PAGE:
As the audience come on so do the actors. Slow, silent shapes all in black, freezing in one corner of the stage until the soft music is broken by the sound of fluttering birds and Joan (Kate Sawyer) runs on. The Faction’s choral work is always strong, and this is particularly apparent in Joan of Arc, where the chorus use physical theatre to act out the visions and stories being told on stage. They are a mysterious, almost menacing presence onstage, adding greatly to the supernatural elements of the story. They embody the marching army, scattered reports of battle shouted from all corners of the stage in an effectively frantic piece that foreshadows the recurring theme of multiplicity of interpretation.
From this very first sound affect Joan is aligned firmly with nature. She rubs hands full of clay over her head, forming a helmet, like a benediction bestowed by God. The soldiers, too, have clothes smeared with clay, but the fact that this extends to both sides suggests that the side of God is perhaps not quite as clear-cut as first suggested. This openness of interpretation is something more fully explored in the ending scene, where overlapping voices give out their own versions and understanding of Joan’s story – and, through it all, Joan stands central, her faith still burning.
It is Sawyer’s Joan that makes this play: alternately full of the rage and fire of God and possessed of a serene, otherworldly rage, she runs the full gamut of emotions with aplomb. Her moments of coming to herself, when the passion leaves her and she is struck by what she has done, are managed admirably, never feeling out of character in contrast to the dehumanised terror of the battlefield. Christopher York and Christopher Hughes (Dunois and Burgundy) show similar emotional range: Dunois is both wonderstruck and full of a trembling rage, and the manic-eyed Burgundy’s redemption is one of the most touching scenes in the play.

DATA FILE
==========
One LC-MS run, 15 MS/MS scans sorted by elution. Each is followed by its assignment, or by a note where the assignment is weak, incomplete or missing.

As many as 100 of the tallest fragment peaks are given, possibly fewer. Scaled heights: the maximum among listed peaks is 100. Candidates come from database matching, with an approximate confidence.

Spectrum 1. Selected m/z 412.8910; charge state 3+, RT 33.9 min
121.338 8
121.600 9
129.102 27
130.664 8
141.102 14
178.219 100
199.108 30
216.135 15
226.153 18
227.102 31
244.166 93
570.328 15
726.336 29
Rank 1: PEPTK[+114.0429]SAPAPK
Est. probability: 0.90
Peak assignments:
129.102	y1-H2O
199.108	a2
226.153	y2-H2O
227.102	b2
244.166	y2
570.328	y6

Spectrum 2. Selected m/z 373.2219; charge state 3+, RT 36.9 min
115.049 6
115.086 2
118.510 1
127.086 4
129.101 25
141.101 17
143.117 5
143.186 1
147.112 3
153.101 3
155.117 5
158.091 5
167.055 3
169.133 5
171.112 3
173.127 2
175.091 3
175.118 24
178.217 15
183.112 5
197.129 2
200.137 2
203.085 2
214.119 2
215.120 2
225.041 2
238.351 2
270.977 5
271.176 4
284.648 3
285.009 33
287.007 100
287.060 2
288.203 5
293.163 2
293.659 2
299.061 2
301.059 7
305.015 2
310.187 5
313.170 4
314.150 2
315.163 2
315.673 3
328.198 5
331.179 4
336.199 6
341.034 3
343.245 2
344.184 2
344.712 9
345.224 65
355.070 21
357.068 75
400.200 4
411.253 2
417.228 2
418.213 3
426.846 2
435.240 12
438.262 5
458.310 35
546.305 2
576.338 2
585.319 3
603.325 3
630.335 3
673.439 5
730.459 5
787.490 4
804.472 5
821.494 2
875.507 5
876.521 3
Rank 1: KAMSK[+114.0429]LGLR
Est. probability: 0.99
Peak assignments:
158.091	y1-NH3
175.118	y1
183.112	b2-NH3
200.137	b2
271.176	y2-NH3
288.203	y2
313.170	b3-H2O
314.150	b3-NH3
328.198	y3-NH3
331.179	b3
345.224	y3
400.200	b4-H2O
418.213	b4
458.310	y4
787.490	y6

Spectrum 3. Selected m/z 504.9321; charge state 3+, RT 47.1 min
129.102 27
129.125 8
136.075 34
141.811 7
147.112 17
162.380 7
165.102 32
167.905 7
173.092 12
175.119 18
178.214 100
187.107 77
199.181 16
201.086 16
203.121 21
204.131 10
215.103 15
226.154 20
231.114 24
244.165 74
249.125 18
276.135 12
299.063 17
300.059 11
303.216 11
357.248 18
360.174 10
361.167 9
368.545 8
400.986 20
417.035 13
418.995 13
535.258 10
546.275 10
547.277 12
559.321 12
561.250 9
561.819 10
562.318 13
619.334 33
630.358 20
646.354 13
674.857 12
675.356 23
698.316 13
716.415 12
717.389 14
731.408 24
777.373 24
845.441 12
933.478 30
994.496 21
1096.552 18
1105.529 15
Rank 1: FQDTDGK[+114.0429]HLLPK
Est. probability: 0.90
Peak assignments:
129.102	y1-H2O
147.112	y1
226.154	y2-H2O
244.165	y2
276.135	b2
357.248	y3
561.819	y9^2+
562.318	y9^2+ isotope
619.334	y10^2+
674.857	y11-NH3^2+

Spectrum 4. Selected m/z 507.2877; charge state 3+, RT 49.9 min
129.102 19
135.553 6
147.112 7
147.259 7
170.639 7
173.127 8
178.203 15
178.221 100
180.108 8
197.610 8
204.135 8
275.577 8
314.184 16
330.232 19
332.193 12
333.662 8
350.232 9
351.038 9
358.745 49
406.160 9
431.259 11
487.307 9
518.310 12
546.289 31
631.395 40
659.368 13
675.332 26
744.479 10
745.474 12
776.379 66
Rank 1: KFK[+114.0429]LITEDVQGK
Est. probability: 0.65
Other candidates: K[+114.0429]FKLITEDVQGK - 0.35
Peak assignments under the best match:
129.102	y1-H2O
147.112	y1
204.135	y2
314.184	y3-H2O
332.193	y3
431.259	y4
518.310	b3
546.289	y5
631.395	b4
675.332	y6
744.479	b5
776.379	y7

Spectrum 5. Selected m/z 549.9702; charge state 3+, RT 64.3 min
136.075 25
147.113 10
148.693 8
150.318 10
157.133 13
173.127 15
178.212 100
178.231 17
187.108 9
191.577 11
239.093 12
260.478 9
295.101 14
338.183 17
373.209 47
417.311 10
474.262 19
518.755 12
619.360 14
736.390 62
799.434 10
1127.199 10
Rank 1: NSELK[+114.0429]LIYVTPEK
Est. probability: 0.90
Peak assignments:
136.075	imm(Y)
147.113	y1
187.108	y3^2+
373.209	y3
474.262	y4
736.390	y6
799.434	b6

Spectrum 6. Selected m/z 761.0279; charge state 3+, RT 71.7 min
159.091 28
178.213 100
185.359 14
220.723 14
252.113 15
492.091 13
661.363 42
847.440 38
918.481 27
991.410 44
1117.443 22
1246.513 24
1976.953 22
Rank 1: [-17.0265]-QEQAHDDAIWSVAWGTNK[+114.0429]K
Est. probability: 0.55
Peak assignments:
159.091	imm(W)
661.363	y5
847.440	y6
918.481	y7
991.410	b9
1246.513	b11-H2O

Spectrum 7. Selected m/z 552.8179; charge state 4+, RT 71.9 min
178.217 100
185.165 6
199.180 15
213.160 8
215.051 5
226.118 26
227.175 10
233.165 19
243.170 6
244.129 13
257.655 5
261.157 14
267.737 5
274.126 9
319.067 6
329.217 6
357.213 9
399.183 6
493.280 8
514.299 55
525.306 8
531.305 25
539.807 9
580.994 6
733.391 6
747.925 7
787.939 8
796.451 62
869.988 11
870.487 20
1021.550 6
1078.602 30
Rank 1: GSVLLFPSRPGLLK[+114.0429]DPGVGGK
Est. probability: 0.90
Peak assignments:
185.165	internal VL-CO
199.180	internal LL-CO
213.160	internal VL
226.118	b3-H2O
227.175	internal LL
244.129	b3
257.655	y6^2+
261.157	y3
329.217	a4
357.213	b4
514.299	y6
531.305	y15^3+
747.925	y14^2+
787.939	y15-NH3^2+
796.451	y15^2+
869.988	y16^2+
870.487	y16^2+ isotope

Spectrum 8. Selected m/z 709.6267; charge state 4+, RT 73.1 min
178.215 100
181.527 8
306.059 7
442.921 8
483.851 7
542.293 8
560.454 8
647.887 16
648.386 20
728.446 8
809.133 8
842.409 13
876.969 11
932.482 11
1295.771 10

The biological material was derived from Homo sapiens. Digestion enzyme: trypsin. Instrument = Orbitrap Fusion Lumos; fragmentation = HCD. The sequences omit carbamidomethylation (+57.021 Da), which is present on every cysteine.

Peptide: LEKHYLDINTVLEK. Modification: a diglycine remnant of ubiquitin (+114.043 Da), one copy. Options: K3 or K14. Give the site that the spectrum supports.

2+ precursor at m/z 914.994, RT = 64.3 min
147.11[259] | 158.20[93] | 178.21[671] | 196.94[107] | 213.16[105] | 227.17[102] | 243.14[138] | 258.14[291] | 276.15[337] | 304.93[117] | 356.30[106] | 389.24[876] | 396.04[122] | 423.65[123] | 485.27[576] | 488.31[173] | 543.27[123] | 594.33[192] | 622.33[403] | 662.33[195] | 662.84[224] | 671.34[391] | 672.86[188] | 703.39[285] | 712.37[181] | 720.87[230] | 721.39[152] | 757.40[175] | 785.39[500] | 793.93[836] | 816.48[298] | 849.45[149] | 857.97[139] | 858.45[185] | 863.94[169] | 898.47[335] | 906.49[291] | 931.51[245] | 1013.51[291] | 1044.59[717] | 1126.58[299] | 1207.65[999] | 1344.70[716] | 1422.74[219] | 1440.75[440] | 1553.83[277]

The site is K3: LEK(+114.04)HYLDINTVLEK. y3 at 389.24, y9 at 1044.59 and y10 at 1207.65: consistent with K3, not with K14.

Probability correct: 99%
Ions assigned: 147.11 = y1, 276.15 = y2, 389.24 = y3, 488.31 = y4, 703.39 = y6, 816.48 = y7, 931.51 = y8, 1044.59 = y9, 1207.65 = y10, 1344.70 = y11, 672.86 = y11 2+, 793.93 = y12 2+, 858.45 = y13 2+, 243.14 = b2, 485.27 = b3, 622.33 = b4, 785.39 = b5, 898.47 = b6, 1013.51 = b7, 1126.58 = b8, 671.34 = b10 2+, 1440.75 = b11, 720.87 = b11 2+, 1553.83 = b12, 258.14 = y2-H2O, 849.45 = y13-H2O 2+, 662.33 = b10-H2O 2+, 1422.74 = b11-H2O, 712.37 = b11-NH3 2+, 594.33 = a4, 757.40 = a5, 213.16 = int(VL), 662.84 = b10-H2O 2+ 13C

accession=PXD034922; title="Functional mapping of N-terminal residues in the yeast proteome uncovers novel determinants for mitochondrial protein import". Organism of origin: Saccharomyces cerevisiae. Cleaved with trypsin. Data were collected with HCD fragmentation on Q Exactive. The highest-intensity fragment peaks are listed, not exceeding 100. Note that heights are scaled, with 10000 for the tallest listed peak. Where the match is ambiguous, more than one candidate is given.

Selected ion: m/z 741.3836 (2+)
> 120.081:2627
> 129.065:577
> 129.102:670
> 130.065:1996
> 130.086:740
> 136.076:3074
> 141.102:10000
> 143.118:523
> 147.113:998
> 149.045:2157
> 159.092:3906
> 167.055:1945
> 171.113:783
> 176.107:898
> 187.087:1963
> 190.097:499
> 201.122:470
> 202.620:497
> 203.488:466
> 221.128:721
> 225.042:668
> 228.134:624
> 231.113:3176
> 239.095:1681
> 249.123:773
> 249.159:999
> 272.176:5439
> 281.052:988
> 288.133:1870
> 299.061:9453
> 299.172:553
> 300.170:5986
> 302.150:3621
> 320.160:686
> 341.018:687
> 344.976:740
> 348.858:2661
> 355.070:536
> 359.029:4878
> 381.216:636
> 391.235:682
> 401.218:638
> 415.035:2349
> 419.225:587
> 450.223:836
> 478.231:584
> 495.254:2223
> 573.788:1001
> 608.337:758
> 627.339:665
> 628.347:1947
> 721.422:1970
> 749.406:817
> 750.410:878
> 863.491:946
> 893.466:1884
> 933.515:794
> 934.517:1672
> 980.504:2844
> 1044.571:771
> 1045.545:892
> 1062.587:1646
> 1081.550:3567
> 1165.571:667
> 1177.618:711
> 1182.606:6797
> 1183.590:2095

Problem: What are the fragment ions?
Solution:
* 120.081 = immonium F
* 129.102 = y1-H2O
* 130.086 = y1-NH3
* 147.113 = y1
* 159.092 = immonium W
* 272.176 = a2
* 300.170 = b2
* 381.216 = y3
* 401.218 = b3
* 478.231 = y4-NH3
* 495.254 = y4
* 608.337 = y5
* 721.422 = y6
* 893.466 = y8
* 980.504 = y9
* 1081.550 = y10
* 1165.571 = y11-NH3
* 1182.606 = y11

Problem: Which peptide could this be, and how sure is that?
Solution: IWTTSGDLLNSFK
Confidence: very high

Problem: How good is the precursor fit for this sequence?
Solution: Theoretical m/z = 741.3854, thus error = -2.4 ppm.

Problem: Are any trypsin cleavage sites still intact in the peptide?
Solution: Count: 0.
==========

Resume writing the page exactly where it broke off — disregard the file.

Natasha Rickman excels as the callous Queen Isabel, but is shakier as the Dauphin, coming off a little breathless at times. The scenes between Joan’s father (Christopher Tester) and her wooer (Francis Woolf) feel a little flat, although this could be blamed on un-naturalistic dialogue rather than the fault of the actors themselves. Some of the emphasis on virginity seems a little out of place to a modern audience, especially given the emphasis on giving all points of view, and there are some audience members for whom Joan’s insistence on purity will start to wear thin. However, the conviction with which Sawyer plays the part helps to allay some of that irritation, only a minor quibble in an otherwise impressive show.
Joan of Arc manages to encompass both the earthly and the divine, a powerful addition to a season that explores fate, love and the repercussive effects of individual decisions.